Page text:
Full-text · Article · Apr 2014
    • "Interventional MRI or PET–CT are rarely available [16, 17]. Fusion imaging between previously acquired CT or MRI and real-time ultrasound recently described need improvement in terms of motion correction in order to bypass the problem of respiratory motion18192021. In 2004, Adam et al. first described the technique of coil-assisted RFA of hepatic tumors invisible on US and poorly visible on unenhanced-CT in a short series of five patients [6]. A metallic coil was percutaneously inserted via a fine needle under CT guidance within the targeted hepatic tumor during the phase of contrast enhancement. "
    [Show abstract] [Hide abstract] ABSTRACT: This study was designed to determine the effectiveness of a percutaneously inserted coil as a landmark before radiofrequency ablation (RFA) of poorly visible liver tumors on unenhanced computed tomography and ultrasound. This was a single-center, retrospective study of 46 consecutive patients treated from January 2008 to June 2012 with RFA under CT guidance for 57 poorly visible liver tumors after percutaneous coil insertion. Effectiveness was evaluated by the rate of local tumor progression (LTP), and the risk factors of LTP were evaluated by multiple univariate analysis. After a mean follow-up of 15.9 months, the overall rate of LTP was 22.8 % (13/57). An increase in the distance between the coil and the center of the tumor was a predictive factor of LTP (p = 0.005) and resulted in an increase in time to place the RFA probe. LTP was significantly reduced in case of coil placed within the tumor (10 vs. 43.5 %, p = 0.009). The effectiveness of the "coil-assisted" RFA for poorly visible liver tumors is improved by centering the coil in the tumor in order to facilitate the placement of the RFA probe and equal to the results of RFA under direct image guidance.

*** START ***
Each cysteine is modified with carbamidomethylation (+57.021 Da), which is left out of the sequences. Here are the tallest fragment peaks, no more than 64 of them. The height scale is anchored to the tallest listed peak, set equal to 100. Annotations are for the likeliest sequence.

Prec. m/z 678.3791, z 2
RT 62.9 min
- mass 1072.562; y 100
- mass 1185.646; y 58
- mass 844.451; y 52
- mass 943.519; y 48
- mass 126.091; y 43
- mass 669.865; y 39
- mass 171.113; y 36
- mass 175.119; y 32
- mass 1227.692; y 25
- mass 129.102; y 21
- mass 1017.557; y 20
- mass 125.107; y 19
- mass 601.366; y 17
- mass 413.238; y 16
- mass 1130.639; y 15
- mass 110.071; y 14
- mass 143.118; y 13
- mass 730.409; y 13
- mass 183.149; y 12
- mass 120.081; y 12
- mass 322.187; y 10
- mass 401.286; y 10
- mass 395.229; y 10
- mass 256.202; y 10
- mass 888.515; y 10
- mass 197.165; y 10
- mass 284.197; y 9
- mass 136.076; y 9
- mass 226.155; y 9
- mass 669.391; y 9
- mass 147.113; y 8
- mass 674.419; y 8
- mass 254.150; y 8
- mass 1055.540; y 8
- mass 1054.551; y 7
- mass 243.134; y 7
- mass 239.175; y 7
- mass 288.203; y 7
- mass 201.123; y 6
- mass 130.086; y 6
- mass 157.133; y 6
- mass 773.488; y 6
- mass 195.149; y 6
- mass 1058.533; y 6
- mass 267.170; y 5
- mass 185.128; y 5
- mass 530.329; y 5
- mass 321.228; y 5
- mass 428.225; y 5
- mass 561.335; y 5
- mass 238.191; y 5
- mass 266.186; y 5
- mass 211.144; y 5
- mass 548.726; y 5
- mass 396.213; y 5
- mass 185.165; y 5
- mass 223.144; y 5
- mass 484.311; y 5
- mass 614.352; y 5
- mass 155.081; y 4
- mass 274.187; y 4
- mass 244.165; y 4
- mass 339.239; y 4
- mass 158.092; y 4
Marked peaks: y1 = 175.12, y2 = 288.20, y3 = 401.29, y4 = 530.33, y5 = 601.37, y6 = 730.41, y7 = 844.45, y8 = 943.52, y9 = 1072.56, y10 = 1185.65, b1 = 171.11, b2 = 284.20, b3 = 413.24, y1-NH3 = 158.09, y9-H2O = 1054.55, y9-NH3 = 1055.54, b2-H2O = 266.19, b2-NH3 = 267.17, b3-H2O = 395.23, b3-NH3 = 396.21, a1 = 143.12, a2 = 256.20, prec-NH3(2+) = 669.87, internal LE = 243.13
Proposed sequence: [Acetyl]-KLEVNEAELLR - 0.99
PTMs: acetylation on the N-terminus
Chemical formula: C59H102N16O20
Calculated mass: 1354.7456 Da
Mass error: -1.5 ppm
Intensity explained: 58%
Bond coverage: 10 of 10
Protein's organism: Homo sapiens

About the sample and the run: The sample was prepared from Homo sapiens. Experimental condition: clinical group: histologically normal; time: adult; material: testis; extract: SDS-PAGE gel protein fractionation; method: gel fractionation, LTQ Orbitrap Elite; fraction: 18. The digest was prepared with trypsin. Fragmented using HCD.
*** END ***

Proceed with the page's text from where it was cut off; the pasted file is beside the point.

Article · Aug 2013